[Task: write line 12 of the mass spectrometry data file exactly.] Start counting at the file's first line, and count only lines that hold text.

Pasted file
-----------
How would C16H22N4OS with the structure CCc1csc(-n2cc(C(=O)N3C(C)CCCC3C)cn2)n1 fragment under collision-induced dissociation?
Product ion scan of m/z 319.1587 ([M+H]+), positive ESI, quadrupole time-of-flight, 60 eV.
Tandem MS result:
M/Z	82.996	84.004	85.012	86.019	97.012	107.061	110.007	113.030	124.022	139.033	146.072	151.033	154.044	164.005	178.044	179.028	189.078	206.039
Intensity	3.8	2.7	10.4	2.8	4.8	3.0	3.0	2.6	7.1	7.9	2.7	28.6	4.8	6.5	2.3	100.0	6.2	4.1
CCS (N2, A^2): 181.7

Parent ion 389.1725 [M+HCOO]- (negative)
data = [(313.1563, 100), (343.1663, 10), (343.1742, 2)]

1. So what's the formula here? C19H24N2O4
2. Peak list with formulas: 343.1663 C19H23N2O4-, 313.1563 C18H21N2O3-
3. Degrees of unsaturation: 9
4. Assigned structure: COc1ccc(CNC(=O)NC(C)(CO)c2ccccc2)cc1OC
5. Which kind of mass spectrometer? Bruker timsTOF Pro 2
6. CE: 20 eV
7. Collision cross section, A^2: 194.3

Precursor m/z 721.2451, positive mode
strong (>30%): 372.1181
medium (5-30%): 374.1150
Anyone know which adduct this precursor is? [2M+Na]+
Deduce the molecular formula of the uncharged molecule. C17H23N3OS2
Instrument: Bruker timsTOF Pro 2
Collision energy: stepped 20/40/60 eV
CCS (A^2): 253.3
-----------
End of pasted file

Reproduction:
4. Assigned structure: COc1ccc(CNC(=O)NC(C)(CO)c2ccccc2)cc1OC